I’m just becoming sadder and sadder…

I used to be really proud to call myself a girl gamer.  It wasn’t about the individuality or this badge of honor type thing, it was just that is what I did.  I was a girl who gamed.  Yet, when I go to so many places I see more and more girl gamers not quite live up to what I see myself as.

I want to be a positive force for all gamers.  I want to show different sides, solutions, and characters.  I want to do well and feel good about myself, without my actions making another feel bad.  I don’t want to guilt trip people into anything.  I want there to be a respectable and varied view of women in gaming.  I want it to be inclusive and celebratory, not dismissive.

Yet, what I get when I read blog posts, take part in all female activities, or look at message board is this massive swing from one side to the other.  I don’t see people who want games to be fun for everyone, but instead this very angry set-up of people who can’t take a step back and evaluate their position.  I get the feeling of people who have issues with you if you don’t have the same view as them.

I get men are bad, boobs are evil, and so on.

No.  That isn’t what I want to see the gaming community develop.  What I want to see is an equal spot for all people who show any interest in games.  I want to see women treated respectfully, but still fit their character.  I want to see the human body that is depicted on that card or in those pixels to be equally enjoyed by all sexes and some of the characters to be incredibly relatable while others maybe not so much.

No, I’m not a feminist. I probably fall into an egalitarian category.  However, I am a female gamer who is incredibly proud of who I am and the fellow gamers I play with.

My view is that perhaps if we start trending towards a greater unified community, these other things will follow.  If we stop making this a gender war and start making this a cohesive effort towards a greater community we might start getting somewhere.  If we start looking past gender, sexuality, race, religion, whatever…imagine how many more people there would be to play with.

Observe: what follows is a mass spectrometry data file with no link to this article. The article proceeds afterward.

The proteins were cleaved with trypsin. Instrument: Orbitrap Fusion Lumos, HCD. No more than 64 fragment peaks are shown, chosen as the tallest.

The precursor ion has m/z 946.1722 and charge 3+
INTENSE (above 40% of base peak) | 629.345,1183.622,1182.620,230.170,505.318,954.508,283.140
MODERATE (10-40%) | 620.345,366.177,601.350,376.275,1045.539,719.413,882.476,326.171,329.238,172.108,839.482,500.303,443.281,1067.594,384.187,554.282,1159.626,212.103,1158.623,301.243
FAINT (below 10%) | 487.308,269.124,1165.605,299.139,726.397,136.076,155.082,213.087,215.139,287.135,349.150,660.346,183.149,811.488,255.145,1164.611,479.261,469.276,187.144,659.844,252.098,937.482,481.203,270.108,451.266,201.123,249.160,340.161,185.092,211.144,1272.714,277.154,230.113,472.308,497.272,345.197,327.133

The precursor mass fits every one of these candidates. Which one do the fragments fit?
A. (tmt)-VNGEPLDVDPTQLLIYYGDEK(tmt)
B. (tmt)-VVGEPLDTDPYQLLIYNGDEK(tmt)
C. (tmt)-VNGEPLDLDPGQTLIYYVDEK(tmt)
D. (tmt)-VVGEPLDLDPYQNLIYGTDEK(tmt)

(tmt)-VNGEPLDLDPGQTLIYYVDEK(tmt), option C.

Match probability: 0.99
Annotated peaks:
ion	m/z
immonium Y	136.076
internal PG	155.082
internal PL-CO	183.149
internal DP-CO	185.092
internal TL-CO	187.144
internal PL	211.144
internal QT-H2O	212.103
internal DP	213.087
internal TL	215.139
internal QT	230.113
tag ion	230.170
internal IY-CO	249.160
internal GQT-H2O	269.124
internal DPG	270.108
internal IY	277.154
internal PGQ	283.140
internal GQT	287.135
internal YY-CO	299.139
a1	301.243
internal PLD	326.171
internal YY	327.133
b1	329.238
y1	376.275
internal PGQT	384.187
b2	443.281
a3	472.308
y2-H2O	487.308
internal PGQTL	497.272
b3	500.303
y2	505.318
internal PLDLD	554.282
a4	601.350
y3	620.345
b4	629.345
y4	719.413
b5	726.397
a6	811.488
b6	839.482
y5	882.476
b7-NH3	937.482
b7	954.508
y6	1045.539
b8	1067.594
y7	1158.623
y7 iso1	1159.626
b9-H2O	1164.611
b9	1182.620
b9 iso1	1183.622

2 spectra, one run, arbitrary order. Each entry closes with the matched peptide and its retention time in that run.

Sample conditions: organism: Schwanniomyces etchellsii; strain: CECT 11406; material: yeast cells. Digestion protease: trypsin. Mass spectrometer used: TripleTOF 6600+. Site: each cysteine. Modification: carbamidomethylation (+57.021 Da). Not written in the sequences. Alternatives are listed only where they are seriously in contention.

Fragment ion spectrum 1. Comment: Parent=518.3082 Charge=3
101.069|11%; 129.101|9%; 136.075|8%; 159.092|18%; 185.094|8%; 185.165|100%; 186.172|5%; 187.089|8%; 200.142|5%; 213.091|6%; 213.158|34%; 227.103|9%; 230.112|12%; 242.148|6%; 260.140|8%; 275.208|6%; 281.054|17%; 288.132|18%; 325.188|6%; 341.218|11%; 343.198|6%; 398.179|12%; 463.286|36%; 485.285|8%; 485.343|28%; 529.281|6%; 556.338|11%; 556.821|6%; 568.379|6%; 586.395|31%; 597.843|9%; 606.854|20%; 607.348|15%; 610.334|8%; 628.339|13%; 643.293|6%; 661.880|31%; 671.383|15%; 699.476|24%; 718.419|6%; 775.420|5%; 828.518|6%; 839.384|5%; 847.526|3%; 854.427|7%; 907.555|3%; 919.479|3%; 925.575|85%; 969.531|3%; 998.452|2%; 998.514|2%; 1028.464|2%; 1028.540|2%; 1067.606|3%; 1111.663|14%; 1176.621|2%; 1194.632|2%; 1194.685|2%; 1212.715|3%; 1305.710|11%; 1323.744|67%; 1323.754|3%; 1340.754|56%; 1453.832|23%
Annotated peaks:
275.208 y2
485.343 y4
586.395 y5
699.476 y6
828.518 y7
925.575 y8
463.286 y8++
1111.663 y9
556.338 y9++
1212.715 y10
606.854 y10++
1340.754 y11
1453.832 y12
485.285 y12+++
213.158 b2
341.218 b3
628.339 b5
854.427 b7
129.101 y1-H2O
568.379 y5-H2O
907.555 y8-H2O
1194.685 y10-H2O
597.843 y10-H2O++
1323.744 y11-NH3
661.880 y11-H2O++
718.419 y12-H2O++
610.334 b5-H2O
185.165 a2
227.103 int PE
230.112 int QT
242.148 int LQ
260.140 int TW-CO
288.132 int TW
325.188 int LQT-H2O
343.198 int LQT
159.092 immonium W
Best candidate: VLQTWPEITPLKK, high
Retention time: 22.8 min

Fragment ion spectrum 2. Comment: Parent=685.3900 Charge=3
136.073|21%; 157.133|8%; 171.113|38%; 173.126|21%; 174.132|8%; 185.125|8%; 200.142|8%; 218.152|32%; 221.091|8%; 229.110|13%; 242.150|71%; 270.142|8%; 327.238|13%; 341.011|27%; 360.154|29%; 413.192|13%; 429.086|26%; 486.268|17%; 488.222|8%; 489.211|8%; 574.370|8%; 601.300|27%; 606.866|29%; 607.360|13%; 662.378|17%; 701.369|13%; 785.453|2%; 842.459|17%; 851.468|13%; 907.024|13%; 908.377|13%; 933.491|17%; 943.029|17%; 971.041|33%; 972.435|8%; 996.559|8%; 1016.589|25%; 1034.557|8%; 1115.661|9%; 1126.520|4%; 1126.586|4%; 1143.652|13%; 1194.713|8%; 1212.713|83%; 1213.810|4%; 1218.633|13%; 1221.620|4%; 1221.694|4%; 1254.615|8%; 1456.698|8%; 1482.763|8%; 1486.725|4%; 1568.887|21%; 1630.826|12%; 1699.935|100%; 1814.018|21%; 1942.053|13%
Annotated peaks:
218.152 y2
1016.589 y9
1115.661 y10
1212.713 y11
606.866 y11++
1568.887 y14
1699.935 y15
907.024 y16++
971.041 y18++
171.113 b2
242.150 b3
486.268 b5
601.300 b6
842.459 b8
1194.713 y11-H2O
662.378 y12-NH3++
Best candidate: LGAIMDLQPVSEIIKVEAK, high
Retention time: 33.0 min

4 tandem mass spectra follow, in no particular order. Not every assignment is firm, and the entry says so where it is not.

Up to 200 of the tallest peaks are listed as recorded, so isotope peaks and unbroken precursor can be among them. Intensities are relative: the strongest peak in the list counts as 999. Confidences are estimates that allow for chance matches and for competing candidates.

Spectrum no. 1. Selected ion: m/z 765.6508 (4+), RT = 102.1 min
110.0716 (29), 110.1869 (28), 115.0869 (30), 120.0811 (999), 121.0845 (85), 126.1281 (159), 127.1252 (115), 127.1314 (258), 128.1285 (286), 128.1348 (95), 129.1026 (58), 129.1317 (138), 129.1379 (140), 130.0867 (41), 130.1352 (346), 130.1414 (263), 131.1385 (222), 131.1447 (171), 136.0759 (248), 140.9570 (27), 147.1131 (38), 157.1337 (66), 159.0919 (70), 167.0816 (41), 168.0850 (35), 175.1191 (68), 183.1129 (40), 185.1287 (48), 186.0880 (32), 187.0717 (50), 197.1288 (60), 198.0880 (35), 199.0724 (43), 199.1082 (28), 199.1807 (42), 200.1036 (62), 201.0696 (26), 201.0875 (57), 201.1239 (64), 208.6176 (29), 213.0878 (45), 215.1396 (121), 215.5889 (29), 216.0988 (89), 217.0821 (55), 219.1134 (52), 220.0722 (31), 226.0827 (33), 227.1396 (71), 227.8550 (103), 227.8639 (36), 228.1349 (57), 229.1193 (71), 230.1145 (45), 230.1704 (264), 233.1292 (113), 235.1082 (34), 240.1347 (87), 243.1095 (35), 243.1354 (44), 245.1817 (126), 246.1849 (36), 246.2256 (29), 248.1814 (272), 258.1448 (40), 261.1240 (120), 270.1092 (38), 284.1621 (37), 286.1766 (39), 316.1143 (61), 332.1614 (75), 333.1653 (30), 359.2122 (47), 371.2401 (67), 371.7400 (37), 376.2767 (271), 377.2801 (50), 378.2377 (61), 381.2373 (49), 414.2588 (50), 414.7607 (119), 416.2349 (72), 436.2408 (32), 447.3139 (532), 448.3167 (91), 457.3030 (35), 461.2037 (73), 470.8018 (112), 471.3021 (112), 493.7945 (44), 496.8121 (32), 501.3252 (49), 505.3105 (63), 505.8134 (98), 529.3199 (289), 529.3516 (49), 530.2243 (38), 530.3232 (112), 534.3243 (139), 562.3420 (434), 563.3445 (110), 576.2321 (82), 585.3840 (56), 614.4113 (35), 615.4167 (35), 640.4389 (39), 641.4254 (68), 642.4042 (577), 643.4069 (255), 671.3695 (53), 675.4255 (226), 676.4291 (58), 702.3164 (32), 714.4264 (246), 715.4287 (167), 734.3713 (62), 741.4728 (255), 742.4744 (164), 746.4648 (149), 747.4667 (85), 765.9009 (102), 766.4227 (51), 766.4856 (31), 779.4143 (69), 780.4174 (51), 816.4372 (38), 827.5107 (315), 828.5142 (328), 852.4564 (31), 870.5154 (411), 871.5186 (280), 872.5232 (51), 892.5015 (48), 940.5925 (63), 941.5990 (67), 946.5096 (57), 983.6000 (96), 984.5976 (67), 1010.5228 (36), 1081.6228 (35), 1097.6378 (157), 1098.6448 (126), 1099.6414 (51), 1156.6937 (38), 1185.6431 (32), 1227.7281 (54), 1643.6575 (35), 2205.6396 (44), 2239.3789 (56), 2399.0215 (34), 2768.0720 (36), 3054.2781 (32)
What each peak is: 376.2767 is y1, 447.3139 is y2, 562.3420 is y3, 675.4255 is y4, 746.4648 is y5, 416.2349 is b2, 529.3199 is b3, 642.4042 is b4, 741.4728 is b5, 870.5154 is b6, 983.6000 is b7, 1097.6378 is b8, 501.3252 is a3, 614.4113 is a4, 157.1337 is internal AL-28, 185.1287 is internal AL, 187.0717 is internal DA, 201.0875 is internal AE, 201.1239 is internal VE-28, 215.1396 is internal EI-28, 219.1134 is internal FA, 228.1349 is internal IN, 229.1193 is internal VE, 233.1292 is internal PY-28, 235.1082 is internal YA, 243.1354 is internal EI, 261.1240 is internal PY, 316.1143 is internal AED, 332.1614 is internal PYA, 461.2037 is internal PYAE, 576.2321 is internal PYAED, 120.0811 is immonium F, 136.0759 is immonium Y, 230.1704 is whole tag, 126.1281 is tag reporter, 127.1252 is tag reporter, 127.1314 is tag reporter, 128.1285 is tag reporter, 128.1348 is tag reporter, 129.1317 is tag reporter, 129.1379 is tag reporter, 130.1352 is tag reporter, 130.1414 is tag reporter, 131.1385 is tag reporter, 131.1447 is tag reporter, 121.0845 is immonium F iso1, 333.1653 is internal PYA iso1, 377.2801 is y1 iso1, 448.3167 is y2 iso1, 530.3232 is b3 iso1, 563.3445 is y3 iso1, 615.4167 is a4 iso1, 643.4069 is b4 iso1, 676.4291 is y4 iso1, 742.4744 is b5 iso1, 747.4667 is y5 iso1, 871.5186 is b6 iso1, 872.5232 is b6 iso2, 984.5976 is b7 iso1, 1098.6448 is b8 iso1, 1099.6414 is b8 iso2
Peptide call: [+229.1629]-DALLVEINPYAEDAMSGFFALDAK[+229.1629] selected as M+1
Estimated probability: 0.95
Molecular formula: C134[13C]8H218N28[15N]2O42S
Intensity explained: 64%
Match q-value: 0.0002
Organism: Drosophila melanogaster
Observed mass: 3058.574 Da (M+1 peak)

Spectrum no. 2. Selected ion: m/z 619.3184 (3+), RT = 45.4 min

Then again, we are gamers.  Cohesive isn’t often our thing.  How ever, determination is, and I’m pretty damned determined.


12 responses to “I’m just becoming sadder and sadder…

  1. Interesting perspective. From my viewpoint female gamers do seem to fit in, or are on equal footing as male gamers. Of course you get the children on Xbox Live who feel the need to harass any female gamer, and you get the people on message boards who are instantly obsessed with any female gamer, but in the ‘real’ world around ‘real’ people I think for the most part everyone is just a gamer, gender isn’t really involved.

    If that makes any sense..


    • I think you are incredibly right, from your perspective. It all depends on how both parties act. There are lots of times where I’ll act completely normal around multiple people during one on one situations and each guy treats me differently and it becomes the difference between a fantastic experience to a horrid one. I try to continue to treat them the same, or use it as a moment to say, hey look, that isn’t acceptable, please don’t do it to me or any other female, I guarantee you most won’t give you a warning.

  2. Great post. It’s sad to hear statistics about how female representation in the games industry is at the lowest it’s been in a decade, but I see a glimmer of hope in that at least now there’s a real discussion going on about it. I think it’s important that everyone who wants to see games and their reputation evolve — regardless of gender, race, age, etc. — express his or her particular view on the subject in a personal, well thought-out way like you did here.

    And like you said, I really hope more people start to blog and express themselves without feeling the need to put down other people’s opinions. We can learn a lot from listening to each other, and a dialogue is almost always more interesting than a monologue.

    • Exactly. I just want to be around people having fun with games. While I’m not a designer of the video game variety, I do love giving feedback to developers of all kinds during play tests.